Future fund backs UK startups with over £1bn investment
As part of its coronavirus financial support measures, the UK government has invested over £1bn in early stage startups, in an effort to nurture the seeds of the UK’s economic recovery.
You could be forgiven for not noticing the Future Fund. Alongside the tens of billions pumped into UK businesses struggling to survive in the face of the COVID-19 pandemic through the Bounce Back and Coronavirus Business Interruption loan schemes, the Future Fund generated few headlines and little attention.
However, the government investments made in these early stage tech startups could pay dividends in the years and decades to come, and have a real impact on the world we live in.
In this startups.co.uk analysis, we’ll examine what the Future Fund is, break down the distribution of the funds, and spotlight a few businesses that have received Future Fund investment.
What is the Future Fund?
The Future Fund was created to help UK startups struggling to deal with the financial impact of Covid-19. Most of these fledgling firms were not eligible for the standard business support schemes, they had no revenue and no trading history, nothing to say how much money they usually made before the pandemic (because, in many cases, they made no money).
So, the government agreed to provide convertible loans to eligible startups – loans that, if not paid back, would turn into a stake in the company.
To be eligible for the loans, companies had to be based in the UK (and either have at least half their employees in the UK or at least half their revenues from the UK), and meet the following two crucial criteria:
- They had to have raised at least £250,000 in equity investment from third-party investors in the last five years
- Any government investment had to be at least matched by funding from private investors
While these conditions arguably excluded true startups, they were perhaps understandable, applications had to be processed quickly and the private investment clauses were a handy way of ensuring that they money went to startups with a genuine chance of financial success.
Overall, £1.07bn of Future Fund investment has now been given to over 1,000 companies, with the loan amounts ranging from £125,000 to £5m.
Where has the money gone?
The Future Fund scheme was administered by the British Business Bank, and their funding breakdown makes for some interesting reading.
Perhaps unsurprisingly, London attracted the majority of Future Fund investment, accounting for 61% of the total value. The South (comprising the South East and South West) accounted for another 15%, followed by the North (North West, North East and Yorkshire and the Humber) with 10%. The East of England took 8%, the Midlands (East Midlands and West Midlands) 4%, and the Devolved Nations (Scotland, Wales and Northern Ireland) had the remaining 3%.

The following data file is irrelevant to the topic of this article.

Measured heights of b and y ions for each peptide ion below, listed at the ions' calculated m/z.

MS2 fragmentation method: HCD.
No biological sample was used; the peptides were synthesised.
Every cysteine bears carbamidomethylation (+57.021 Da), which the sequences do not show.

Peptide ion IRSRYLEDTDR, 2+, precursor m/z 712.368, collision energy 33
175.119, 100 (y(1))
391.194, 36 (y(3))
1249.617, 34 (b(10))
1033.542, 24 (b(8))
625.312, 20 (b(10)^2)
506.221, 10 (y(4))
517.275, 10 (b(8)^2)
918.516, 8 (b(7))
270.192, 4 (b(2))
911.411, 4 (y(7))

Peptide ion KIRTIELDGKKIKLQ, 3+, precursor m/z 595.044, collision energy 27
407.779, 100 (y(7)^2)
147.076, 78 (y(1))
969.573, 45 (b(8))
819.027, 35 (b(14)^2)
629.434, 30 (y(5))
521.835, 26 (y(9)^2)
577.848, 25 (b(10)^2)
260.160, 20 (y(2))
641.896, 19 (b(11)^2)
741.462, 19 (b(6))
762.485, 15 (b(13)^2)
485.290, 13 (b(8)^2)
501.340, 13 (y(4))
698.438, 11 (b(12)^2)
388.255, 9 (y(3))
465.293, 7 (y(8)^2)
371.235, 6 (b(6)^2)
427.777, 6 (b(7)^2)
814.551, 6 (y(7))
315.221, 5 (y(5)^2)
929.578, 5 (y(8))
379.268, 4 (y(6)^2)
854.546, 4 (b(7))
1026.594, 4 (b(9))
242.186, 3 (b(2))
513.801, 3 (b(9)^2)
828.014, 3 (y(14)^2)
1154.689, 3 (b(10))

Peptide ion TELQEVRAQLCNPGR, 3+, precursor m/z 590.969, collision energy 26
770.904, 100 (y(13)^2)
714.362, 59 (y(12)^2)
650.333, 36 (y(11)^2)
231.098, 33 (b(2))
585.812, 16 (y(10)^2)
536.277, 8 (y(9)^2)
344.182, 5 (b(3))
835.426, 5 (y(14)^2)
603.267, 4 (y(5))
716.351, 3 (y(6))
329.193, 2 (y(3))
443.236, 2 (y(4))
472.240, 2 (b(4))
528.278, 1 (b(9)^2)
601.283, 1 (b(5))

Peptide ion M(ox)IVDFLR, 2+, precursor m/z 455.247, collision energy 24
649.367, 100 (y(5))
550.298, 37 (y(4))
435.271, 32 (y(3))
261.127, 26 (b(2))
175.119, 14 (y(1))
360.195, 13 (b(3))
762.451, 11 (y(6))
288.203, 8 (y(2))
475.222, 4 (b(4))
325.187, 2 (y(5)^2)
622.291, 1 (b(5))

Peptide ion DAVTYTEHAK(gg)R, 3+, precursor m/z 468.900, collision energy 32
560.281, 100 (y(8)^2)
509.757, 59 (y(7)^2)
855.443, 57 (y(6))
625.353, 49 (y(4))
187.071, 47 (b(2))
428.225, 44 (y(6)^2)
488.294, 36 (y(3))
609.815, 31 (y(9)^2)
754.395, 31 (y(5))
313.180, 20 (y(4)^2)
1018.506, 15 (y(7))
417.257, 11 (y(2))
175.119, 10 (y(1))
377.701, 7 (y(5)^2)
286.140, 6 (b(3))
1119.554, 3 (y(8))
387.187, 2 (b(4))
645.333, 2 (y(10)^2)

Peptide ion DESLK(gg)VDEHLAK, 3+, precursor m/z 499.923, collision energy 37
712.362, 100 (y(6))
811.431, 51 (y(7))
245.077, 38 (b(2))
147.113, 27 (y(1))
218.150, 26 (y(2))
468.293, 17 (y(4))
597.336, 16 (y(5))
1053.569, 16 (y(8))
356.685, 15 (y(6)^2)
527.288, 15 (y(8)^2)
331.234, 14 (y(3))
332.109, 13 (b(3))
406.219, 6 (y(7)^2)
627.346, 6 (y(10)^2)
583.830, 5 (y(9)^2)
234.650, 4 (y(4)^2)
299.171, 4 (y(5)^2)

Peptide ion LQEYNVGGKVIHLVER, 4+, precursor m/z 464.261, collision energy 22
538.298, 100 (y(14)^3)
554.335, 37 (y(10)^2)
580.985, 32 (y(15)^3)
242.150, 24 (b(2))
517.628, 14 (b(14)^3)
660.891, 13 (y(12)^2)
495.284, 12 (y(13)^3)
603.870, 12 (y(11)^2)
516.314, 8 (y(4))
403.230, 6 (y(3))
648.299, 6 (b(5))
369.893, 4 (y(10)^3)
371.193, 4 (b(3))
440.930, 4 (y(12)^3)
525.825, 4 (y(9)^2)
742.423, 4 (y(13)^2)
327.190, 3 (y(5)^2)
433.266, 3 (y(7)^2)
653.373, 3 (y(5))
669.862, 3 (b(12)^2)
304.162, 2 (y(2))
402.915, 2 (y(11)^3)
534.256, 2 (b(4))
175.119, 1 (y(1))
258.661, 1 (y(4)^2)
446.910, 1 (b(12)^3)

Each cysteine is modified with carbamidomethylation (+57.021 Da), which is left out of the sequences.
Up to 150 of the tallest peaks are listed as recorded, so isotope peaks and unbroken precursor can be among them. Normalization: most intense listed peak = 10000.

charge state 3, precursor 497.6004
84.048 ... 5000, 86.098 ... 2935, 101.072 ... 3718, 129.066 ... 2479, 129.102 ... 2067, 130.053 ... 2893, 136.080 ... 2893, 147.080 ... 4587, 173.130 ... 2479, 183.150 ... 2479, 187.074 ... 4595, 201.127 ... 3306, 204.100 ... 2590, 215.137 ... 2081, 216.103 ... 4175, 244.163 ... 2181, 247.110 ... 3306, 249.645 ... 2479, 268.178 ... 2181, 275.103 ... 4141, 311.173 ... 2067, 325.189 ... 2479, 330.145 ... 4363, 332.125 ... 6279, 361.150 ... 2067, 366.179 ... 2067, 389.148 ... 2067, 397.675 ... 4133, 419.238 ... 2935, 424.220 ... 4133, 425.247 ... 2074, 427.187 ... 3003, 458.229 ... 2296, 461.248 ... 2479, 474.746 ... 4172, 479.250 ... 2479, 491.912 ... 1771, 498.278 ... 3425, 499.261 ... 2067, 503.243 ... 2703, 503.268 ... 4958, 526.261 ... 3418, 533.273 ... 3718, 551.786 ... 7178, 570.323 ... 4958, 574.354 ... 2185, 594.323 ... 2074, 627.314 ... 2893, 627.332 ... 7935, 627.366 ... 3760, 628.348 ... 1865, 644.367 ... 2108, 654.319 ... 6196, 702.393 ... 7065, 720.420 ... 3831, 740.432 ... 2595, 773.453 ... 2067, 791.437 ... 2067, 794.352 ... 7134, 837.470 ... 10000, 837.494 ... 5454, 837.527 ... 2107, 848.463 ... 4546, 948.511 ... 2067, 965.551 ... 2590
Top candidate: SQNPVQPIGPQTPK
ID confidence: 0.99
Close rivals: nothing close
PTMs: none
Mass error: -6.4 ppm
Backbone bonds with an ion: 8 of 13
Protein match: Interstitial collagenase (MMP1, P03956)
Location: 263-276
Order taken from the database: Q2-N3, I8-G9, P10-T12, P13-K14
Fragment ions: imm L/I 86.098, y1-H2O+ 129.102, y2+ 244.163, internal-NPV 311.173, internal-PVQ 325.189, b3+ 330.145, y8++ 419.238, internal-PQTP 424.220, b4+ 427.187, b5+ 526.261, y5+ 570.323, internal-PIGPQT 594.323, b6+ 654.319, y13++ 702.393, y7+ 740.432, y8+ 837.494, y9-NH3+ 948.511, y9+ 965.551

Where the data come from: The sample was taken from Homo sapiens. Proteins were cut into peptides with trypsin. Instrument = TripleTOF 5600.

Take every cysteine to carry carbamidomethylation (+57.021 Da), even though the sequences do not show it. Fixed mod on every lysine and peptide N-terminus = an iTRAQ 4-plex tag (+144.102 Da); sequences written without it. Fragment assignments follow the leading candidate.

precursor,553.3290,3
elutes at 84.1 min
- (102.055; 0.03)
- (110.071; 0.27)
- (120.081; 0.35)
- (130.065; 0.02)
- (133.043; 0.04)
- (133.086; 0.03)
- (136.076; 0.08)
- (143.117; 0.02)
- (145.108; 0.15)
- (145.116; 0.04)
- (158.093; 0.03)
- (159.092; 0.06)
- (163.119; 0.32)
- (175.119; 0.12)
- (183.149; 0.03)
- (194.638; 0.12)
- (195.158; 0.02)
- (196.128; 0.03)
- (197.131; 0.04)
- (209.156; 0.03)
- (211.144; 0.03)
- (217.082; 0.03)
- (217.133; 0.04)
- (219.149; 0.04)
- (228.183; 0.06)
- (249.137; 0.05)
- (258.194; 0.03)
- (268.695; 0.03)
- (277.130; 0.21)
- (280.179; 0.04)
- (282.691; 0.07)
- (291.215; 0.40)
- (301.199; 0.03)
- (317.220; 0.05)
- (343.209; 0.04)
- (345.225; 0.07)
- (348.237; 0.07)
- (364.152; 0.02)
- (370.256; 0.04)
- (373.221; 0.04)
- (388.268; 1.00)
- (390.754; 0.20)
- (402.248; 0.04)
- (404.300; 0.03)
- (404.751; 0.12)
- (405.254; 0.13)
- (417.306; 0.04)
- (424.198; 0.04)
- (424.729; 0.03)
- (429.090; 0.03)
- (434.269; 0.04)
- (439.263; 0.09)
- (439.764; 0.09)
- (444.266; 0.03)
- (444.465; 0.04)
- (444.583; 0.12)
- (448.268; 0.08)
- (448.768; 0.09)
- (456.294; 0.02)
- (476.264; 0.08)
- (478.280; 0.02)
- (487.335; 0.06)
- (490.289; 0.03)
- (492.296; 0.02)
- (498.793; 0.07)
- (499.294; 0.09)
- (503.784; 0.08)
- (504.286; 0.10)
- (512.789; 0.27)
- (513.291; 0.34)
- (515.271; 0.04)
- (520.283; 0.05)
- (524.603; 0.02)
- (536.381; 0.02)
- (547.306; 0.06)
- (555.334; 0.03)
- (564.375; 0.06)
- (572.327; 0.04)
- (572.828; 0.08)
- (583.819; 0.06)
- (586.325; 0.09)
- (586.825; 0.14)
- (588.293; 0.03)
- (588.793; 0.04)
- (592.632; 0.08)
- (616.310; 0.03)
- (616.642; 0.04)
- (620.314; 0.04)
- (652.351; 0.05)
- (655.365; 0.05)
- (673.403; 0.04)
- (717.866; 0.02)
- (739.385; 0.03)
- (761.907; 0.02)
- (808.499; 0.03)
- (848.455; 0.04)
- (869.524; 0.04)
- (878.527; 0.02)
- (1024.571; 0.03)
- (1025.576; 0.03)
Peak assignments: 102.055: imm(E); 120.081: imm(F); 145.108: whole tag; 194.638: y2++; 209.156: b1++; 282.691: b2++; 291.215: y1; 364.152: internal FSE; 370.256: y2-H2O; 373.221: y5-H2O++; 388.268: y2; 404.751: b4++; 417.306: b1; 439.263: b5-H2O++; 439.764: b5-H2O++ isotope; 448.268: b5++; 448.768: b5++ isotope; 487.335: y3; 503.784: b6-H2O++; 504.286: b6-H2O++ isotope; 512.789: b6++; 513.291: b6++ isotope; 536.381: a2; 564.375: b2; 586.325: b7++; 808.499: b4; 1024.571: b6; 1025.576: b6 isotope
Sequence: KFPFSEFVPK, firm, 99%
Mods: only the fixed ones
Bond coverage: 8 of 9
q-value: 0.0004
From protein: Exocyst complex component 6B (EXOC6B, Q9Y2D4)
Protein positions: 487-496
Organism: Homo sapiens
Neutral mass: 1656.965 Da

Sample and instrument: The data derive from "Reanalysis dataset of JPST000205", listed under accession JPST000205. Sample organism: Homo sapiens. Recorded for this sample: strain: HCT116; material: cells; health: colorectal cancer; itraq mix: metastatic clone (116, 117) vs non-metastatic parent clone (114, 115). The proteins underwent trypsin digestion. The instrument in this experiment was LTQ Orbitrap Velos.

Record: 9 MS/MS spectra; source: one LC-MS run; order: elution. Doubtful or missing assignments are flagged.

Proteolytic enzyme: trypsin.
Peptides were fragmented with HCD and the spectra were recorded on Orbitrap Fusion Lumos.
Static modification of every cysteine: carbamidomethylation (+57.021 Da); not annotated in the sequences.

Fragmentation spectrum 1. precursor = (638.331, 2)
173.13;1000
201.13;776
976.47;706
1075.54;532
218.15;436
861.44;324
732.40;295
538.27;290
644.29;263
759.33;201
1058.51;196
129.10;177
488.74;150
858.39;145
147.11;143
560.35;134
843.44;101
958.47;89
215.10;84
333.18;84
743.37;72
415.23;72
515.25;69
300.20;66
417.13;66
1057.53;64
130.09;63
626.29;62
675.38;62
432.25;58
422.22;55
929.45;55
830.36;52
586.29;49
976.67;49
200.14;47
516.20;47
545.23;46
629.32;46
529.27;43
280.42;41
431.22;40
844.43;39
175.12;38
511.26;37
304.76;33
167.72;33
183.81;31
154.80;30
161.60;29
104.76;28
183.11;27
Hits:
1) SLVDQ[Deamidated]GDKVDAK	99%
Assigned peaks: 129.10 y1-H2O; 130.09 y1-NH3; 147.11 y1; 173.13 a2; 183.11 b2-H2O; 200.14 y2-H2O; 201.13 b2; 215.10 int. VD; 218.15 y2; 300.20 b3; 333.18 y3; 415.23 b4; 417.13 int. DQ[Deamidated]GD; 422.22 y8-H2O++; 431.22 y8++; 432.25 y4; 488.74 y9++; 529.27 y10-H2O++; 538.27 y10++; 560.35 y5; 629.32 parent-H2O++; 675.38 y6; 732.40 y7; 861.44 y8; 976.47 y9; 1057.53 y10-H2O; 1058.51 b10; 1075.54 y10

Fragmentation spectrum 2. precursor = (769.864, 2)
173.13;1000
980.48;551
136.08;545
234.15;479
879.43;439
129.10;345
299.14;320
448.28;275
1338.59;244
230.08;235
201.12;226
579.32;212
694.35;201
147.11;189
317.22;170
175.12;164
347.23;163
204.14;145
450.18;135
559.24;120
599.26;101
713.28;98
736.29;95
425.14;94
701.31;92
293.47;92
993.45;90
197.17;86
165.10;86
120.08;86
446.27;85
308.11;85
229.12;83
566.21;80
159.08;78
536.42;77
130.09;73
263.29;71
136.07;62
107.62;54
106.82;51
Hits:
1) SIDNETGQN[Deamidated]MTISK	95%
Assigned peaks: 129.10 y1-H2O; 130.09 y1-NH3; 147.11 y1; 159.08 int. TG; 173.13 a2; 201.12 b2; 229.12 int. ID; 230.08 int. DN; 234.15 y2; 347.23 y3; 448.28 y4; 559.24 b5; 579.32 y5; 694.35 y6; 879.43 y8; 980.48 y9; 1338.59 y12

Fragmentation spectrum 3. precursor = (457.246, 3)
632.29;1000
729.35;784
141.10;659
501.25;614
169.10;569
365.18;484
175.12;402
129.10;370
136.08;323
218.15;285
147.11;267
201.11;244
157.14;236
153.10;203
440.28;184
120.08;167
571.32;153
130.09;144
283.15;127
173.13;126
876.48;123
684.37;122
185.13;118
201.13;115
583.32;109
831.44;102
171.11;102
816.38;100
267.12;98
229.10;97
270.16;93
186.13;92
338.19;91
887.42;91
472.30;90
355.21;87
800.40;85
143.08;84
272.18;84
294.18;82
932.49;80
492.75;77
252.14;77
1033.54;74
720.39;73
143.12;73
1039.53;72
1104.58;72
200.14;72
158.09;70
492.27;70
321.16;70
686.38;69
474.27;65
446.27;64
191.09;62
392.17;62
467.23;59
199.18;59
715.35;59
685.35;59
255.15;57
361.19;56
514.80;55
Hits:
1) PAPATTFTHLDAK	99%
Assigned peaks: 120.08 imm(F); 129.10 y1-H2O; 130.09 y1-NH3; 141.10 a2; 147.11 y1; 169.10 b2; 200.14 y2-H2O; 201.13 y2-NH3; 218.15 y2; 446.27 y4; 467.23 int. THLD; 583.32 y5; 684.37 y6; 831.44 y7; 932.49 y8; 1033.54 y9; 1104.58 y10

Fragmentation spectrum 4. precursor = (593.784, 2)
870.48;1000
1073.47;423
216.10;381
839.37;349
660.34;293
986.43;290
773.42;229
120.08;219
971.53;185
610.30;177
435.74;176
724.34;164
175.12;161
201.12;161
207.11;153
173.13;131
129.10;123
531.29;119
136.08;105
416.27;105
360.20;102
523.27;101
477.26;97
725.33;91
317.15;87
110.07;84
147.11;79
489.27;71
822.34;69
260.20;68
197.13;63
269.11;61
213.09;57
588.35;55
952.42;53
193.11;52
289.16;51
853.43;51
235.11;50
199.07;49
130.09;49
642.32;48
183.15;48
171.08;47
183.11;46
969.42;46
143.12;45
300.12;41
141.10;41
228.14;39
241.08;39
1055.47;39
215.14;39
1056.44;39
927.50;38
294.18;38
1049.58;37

To analyse senior management gender diversity, the Future Fund relied on self-reporting. This showed that just over three quarters (77%) of funding went to companies with mixed gender senior management teams. While this indicates progress is being made on this front, there was still a huge disparity between the £216.6m awarded to the 278 companies with all male gender senior management teams and the £13.7m awarded to the 13 companies with all female gender senior management teams.
It was a similar story in terms of ethnic diversity. Mixed teams accounted for the majority of the total (£565.1m), but there was a striking difference between the £370.3m invested in companies with all white senior management teams and the £52.3m invested in companies with all BAME senior management teams.
What sort of businesses have been backed by the Future Fund?
There’s no public list of the businesses that have benefited from Future Fund investment, but some of the firms that have confirmed they received funding include:
- Slingshot Simulations – A University of Leeds spin-out that creates “digital twin” simulations – advanced models that can help to predict user behaviour and find optimum solutions.
- CloudNC – A London/Chelmsford startup that’s using AI to automate manufacturing processes and create the world’s most efficient factories.
- Billon – a UK-Polish fintech that’s working on commercial applications for blockchain and distributed ledger technology.